By Helen Ross, PGATOUR.COM
MEDINAH, Ill. -- Rory McIlroy was on-point in making his point.
The two-time major champ may be a marked man -- those were Jim Furyk's words last week -- in the U.S. camp but on the European Team the affable 23-year-old steadfastly maintains that he is just one of the guys.
"This week I'm not the No. 1 player in the world," he said. "I'm one person in a 12-man team and that's it. It's a team effort. There's 12 guys all striving towards the same goal. I'm part of that."
Still, no one can overlook the way McIlroy is playing as the opening tee shots in the Ryder Cup approach. He's won three times in his last five starts, including a dominating eight-stroke victory at the PGA Championship and the middle two events in the FedExCup Playoffs.
"Even though he didn't win the FedExCup, the way he's played the last few months, he's been outstanding," European Captain Jose-Maria Olazabal said. "I would say that he is at this moment very close to how good Tiger was at that stretch of time between '99 and 2002. … He's full of confidence. He's got the whole game.”
The accolades are universal on both sides. Prior to last week's TOUR Championship by Coca-Cola, Furyk said that McIlroy is "right now the present day Tiger Woods where everyone's eyes are on him. Tiger is still Tiger. Everyone would love to see that pairing in the Ryder Cup."
Will it happen? That's anyone's guess. Unlike at the Presidents Cup -- which is done like a draft so the captains can create the match-ups they want – the U.S. and European skippers must submit the names of their players in advance, slotted rather anonymously into numbered matches.
"Sunday will be what will be," Olazabal said. "... I know that all of you are very eager to have that match played but we will have to wait and see what happens, and first of all, how the matches develop the next few days.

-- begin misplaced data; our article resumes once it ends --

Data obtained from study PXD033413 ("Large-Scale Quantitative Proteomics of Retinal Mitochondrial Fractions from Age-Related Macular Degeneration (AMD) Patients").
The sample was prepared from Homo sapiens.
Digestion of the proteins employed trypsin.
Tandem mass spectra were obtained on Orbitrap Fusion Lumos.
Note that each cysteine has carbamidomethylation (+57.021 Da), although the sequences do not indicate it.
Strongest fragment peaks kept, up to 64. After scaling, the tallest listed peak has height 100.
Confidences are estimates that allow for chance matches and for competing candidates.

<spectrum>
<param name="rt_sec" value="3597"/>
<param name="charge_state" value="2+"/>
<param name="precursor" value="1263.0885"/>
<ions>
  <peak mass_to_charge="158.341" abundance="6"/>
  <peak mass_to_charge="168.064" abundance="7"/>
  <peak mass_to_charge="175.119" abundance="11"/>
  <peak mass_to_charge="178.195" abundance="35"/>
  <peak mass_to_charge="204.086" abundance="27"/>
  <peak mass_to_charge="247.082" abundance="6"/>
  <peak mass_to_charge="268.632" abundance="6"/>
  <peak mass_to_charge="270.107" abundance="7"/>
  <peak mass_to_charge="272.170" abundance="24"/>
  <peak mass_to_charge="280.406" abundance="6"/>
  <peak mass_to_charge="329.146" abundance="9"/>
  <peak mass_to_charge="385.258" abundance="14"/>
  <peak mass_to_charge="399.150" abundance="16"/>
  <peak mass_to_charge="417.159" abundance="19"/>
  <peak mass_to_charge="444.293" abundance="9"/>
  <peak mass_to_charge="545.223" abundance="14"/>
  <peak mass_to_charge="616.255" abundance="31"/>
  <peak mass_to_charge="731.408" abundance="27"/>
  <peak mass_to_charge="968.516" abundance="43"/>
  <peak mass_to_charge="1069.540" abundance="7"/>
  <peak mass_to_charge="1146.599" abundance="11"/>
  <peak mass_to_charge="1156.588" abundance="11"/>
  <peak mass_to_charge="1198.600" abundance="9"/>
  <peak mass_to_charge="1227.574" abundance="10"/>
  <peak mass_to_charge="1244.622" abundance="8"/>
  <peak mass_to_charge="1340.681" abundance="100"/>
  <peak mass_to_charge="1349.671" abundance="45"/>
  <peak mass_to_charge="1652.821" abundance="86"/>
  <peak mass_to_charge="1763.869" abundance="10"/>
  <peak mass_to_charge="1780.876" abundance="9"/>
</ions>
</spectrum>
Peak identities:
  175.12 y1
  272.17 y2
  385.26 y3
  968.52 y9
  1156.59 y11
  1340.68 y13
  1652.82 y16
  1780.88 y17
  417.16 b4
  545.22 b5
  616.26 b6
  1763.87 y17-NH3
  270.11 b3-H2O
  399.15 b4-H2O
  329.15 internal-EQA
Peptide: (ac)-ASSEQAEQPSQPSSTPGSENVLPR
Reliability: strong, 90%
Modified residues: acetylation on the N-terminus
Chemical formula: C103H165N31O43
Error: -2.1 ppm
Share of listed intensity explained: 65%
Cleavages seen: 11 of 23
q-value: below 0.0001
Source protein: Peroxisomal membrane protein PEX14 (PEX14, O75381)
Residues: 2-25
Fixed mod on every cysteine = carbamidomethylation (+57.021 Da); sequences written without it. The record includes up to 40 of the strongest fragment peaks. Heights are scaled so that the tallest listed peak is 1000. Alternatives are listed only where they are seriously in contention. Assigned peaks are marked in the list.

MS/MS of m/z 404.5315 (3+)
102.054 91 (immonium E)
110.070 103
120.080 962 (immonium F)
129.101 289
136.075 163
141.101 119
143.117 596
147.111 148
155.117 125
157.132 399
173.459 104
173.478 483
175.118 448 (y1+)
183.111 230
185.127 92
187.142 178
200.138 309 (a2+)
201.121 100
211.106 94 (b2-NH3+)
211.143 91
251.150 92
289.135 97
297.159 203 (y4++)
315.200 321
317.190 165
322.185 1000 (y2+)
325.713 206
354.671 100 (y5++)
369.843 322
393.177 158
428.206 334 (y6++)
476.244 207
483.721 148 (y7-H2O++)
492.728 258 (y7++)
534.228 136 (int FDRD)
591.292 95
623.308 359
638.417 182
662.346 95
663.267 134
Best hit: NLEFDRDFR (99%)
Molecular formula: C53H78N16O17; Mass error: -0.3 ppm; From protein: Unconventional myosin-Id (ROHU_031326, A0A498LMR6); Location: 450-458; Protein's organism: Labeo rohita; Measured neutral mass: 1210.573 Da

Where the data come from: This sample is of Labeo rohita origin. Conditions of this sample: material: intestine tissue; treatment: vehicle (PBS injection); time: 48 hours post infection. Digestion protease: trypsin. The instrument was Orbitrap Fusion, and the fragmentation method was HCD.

"We are guessing here and my guess is as good as yours. … I think the Ryder Cup is more important than that single match."
U.S. Captain Davis Love III acknowledged such a match would be "fun to watch, that's for sure." The two men played in the same group with each other five times during the FedexCup Playoffs with Woods shooting the lower score four times -- but match play is a different animal.
"I'm sure its not in the Captain's agreement that we don't do it," Love said when asked if he would get with Olazabal and try to guarantee that pairing on Sunday. "But I'm sure it’s against the spirit of it. ... I definitely don't want to be the first to cross over into their room and start rigging pairings."
Regardless of who gets the wins, taking down the world No. 1 this week will provide motivation in the U.S. camp -- just as victories over Woods will fly high in the European team room. Even so, McIlroy doesn't believe he's a marked man and he just plans to focus on winning as many points as he can.
"I don't think I have a bulls-eye on my back," he said. "I think it's a huge compliment that people are saying they want to beat me and whatever. Whoever wants to take me on, they can take me on."
Woods has been there, done that.
"It's part of being consistent," he said. "It's part of being ranked No. 1. It's part of winning major championships. You're always going to want to try and take out their best player, and that's just part of the deal. That's a fun challenge.
“I certainly have relished it over the years and I'm sure he's going to relish it this week."